I did my goal this week of picking up litter because I was out of the house to notice the litter. This week, when it was a beautiful 20 degree day, I went out to do errands for a school project. I noticed a lot of garbage in the Walmart parking lot, so I picked up what I saw on my way from my car to the front doors. There was a McDonalds soda cup and a bunch of other garbage that had been sitting there so long that I could not decipher what it is. A parking lot isn't a nice place usually, but the litter made it look worse. To pick up litter made me feel good, but it didn't feel like I made much of a difference because of the location and the fact that probably no one saw me pick it up. Acknowledging that I wanted to be seen picking up litter makes me think that not being witnessed being an engaged citizen makes the act less meaningful. This made me consider, do we perform citizenship for the sake of others, or to validate our actions? Or do we do it for personal gain?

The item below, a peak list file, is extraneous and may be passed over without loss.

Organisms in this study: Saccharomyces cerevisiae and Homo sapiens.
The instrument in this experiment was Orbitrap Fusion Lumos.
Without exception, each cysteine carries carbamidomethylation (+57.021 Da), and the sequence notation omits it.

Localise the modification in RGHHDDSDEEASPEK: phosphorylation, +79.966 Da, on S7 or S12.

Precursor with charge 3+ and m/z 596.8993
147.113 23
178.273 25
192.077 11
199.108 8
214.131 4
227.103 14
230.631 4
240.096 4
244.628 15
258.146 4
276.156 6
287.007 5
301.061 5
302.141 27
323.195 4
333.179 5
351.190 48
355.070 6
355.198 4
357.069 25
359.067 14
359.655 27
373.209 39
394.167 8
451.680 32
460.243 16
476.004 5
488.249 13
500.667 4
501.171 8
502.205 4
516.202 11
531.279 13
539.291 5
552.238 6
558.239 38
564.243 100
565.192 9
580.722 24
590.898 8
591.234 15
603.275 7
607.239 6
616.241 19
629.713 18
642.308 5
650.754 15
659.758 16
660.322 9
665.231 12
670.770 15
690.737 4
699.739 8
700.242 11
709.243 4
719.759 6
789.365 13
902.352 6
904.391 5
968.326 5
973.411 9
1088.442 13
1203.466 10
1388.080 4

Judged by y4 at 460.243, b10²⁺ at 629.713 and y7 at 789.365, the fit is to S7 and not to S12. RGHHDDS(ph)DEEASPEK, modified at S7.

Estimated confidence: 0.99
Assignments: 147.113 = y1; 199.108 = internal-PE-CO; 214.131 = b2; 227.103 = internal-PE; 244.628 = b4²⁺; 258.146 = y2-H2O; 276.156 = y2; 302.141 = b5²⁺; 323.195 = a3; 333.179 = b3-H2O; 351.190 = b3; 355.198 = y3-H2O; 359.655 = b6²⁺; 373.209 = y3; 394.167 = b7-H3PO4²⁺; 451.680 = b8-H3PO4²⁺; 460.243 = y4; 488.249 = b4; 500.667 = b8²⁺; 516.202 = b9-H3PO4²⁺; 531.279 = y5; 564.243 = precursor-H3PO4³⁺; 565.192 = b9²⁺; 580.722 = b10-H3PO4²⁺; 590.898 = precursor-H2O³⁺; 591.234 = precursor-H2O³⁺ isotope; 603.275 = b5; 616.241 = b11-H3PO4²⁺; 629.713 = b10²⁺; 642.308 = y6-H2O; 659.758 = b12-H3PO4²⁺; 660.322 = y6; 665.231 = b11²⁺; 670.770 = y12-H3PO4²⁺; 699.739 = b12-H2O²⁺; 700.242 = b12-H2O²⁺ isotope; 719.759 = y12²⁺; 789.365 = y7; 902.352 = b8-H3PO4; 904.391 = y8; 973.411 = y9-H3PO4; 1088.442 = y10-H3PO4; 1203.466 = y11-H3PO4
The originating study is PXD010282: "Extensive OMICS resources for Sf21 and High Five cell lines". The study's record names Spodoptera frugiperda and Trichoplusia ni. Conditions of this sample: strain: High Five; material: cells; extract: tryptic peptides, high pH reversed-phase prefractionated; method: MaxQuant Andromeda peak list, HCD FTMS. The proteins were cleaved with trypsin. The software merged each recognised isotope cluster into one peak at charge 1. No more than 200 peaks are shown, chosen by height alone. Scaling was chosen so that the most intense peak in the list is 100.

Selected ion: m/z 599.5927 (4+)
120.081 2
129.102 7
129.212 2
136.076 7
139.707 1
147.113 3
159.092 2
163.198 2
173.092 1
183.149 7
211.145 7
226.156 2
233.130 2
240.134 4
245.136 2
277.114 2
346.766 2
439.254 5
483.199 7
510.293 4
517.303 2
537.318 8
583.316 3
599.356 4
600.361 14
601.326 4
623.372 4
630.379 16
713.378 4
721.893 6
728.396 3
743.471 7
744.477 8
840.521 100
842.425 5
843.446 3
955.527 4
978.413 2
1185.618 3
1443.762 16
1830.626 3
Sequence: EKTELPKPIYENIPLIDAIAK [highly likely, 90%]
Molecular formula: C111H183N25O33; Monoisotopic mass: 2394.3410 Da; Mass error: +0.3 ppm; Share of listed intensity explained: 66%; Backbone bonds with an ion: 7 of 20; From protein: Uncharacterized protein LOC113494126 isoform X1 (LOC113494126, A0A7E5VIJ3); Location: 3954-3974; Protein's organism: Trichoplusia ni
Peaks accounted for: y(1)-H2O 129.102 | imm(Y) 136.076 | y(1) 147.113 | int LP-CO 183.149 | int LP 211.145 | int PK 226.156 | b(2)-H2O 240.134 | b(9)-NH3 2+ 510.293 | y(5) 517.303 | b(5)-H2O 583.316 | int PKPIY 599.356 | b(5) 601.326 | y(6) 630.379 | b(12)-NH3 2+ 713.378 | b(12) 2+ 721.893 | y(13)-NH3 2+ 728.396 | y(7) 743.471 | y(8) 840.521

A representation of throwing out garbage is decluttering, which my family has been doing for my mother this month as she has been diagnosed with new health concerns. This is a form of getting rid of/throwing out unneeded items. This felt better than picking up litter in the parking lot because there is personal gain that I receive from decluttering which is making a space for my family to enjoy. Does this representation of picking up litter/clutter illustrate engaged citizenship although it is within my own home, a private space? I also notice that decluttering/removing litter from the house also declutters my mind by having a clear space to enjoy doing whatever activity is being done. I'm curious about the psychological affects of consistently seeing litter outside in the streets, maybe there are non.